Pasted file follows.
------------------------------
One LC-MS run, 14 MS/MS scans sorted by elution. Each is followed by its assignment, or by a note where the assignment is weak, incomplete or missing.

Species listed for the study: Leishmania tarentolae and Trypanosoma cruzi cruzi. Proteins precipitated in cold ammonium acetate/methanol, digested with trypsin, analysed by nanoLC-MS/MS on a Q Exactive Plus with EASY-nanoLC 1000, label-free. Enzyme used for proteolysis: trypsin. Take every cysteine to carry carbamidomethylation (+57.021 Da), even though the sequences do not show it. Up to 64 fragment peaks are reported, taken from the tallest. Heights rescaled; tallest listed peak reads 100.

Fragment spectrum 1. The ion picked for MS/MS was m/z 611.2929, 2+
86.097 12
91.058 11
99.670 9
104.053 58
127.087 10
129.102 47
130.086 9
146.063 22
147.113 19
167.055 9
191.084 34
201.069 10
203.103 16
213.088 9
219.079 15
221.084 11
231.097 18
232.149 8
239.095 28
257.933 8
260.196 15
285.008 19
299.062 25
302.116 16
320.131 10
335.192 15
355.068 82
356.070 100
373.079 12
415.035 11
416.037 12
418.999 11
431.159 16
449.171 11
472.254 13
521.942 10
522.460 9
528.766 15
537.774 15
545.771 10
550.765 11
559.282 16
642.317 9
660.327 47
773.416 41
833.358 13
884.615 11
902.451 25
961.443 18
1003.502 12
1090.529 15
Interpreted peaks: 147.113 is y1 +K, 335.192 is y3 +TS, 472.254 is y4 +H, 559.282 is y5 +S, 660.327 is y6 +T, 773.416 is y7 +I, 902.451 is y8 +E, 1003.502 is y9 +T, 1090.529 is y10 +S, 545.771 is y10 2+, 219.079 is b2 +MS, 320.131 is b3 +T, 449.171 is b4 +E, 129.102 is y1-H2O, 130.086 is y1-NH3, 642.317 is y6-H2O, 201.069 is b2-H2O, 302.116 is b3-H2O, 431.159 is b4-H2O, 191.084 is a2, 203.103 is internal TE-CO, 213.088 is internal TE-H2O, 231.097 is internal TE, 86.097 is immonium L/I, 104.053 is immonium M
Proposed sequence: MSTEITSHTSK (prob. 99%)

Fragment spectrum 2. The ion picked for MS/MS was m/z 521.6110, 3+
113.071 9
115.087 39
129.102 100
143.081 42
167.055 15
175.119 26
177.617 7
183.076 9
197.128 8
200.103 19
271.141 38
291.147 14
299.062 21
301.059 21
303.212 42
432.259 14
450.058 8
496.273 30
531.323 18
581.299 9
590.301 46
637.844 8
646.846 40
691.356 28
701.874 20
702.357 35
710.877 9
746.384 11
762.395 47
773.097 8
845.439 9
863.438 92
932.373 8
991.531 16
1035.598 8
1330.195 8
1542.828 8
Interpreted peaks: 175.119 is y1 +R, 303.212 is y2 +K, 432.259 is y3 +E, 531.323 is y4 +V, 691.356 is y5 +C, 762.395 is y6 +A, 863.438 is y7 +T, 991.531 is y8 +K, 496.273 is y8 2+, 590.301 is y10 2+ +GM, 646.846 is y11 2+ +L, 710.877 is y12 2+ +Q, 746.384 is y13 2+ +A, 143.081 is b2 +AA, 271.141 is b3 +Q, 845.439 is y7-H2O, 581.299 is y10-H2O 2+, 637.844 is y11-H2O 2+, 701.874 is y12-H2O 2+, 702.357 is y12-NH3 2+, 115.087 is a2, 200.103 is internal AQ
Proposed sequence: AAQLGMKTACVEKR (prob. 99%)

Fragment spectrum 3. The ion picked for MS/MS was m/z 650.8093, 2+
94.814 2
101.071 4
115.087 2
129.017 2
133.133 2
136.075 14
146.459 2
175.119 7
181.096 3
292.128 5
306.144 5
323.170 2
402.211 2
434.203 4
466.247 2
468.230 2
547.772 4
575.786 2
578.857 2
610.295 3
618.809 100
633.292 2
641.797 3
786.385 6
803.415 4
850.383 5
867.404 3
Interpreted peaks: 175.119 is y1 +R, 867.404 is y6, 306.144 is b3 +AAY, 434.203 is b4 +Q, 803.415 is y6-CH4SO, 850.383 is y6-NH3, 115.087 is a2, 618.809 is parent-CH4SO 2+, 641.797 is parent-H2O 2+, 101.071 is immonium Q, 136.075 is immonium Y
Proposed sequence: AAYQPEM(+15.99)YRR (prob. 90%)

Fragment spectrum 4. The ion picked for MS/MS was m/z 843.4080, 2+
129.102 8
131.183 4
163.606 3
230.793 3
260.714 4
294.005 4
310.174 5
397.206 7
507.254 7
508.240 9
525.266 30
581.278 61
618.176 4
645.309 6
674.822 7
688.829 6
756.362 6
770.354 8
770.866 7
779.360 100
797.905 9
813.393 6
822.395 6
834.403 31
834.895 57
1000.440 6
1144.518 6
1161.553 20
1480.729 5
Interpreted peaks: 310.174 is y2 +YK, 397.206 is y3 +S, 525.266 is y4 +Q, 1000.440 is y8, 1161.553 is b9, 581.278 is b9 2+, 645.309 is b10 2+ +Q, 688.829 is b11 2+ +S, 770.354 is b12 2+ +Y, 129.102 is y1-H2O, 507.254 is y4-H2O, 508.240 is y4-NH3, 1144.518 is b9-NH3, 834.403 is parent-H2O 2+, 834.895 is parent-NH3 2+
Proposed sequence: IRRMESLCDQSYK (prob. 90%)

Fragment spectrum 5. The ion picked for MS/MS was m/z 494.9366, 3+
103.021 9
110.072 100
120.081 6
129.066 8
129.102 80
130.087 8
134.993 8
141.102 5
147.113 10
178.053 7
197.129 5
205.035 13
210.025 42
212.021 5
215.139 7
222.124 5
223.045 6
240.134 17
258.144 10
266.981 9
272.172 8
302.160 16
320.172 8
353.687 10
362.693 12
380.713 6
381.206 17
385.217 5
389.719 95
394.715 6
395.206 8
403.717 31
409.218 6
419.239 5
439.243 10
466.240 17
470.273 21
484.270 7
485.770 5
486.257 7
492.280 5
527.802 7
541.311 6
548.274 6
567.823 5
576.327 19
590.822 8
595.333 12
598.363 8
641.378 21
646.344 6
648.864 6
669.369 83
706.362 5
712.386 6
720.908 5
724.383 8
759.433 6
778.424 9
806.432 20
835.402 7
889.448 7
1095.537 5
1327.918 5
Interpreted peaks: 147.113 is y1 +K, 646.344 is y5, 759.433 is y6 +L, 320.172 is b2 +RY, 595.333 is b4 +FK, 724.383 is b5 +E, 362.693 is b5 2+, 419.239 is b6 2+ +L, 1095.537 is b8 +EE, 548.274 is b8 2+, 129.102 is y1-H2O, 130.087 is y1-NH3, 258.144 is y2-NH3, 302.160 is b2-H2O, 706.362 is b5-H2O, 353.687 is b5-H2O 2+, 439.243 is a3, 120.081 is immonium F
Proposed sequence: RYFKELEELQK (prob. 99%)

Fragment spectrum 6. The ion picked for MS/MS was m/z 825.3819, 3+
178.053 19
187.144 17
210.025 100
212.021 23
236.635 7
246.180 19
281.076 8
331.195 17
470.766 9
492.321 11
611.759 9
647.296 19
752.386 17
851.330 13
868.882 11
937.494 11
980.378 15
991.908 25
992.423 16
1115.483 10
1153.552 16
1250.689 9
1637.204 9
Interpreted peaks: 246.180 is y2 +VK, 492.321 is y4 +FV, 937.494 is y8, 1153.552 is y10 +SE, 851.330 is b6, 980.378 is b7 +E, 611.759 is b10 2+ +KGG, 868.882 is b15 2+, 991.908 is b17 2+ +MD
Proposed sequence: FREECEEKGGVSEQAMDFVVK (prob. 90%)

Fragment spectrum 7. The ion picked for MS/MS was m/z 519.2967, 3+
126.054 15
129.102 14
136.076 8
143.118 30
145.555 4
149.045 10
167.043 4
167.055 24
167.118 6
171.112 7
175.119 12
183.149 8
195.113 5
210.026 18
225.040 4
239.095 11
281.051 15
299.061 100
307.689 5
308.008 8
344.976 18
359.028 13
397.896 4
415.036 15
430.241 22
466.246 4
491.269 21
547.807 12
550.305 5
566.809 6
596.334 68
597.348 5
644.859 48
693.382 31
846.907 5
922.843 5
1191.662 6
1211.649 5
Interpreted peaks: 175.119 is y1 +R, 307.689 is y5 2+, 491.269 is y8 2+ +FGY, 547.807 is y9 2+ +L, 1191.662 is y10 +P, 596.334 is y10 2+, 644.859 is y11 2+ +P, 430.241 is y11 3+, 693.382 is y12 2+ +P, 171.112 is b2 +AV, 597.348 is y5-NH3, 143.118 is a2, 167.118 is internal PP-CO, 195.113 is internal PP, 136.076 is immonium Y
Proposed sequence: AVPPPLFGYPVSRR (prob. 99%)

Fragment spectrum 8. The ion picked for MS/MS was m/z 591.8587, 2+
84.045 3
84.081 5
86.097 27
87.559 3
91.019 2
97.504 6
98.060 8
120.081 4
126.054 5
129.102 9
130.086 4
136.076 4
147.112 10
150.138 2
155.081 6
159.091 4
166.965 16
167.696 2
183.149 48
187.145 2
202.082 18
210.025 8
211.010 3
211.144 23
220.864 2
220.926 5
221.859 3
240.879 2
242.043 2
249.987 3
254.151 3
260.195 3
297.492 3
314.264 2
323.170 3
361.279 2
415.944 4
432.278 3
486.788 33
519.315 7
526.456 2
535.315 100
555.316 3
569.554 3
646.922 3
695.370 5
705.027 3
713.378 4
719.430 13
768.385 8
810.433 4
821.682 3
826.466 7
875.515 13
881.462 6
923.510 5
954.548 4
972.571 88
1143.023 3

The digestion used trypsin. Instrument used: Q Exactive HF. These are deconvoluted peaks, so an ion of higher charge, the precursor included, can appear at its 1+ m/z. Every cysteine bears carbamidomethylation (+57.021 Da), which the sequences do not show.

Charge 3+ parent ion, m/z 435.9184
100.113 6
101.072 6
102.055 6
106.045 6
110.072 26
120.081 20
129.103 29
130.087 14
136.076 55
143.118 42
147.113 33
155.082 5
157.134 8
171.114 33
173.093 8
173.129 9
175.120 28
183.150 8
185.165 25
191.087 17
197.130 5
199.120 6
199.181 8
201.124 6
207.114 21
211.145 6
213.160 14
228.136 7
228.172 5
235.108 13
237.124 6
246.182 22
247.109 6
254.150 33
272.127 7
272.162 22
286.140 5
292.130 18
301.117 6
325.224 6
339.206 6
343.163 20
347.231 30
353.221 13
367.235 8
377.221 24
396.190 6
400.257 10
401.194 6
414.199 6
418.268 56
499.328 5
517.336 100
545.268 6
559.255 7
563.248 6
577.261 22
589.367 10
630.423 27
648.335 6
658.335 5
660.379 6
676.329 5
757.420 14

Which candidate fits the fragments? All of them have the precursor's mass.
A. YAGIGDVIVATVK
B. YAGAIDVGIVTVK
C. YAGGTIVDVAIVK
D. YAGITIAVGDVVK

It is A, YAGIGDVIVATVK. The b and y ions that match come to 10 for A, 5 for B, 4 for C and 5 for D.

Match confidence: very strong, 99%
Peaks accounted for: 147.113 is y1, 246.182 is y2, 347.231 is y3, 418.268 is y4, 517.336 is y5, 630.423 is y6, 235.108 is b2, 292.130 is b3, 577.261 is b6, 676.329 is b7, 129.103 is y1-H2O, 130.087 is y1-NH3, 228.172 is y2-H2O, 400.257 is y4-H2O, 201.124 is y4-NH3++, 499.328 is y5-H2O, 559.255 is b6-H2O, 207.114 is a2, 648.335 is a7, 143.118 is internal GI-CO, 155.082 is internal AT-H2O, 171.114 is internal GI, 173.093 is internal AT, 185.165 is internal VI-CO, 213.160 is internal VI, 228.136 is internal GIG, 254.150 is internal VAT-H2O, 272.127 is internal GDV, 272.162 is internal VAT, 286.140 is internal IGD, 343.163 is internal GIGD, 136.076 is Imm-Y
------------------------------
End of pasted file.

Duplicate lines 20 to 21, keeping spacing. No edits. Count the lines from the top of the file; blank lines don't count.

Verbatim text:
231.097 18
232.149 8